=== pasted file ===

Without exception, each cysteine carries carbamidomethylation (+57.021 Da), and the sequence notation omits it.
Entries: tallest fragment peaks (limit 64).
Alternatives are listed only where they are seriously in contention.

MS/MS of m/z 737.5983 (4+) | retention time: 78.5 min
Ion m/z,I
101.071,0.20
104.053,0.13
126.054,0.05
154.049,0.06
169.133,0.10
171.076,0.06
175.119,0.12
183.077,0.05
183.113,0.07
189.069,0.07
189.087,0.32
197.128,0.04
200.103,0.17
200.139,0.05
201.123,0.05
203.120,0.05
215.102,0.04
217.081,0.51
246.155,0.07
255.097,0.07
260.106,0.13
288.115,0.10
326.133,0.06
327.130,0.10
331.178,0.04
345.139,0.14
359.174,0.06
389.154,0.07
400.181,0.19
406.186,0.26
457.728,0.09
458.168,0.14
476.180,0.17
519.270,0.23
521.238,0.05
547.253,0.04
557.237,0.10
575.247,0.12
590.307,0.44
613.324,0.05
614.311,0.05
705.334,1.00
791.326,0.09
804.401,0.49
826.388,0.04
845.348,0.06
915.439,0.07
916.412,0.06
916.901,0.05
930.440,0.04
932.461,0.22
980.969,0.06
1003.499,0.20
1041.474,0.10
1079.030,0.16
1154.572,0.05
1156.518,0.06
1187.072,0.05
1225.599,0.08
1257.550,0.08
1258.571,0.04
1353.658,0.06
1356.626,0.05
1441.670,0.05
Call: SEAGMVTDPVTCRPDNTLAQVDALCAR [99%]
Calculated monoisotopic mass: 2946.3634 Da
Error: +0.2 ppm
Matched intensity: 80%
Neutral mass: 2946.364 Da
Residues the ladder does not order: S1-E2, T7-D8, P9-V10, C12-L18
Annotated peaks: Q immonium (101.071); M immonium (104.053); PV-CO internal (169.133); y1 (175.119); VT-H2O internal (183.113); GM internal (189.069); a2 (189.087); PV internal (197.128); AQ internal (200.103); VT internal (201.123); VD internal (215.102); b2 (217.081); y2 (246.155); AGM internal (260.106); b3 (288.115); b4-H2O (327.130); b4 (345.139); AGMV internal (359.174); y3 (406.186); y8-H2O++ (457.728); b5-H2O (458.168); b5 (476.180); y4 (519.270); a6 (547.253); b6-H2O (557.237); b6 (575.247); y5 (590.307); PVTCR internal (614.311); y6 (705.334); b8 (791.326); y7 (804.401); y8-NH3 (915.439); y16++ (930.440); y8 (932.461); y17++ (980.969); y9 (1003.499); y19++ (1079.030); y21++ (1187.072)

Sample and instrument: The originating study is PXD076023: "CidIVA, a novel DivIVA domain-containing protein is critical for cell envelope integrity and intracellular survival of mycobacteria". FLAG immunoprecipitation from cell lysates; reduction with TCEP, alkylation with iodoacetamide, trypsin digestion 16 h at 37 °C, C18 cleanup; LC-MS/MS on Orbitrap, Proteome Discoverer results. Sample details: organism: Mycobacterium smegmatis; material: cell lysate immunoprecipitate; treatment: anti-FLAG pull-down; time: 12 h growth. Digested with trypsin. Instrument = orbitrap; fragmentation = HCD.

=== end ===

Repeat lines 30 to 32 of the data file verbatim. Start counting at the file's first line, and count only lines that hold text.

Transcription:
331.178,0.04
345.139,0.14
359.174,0.06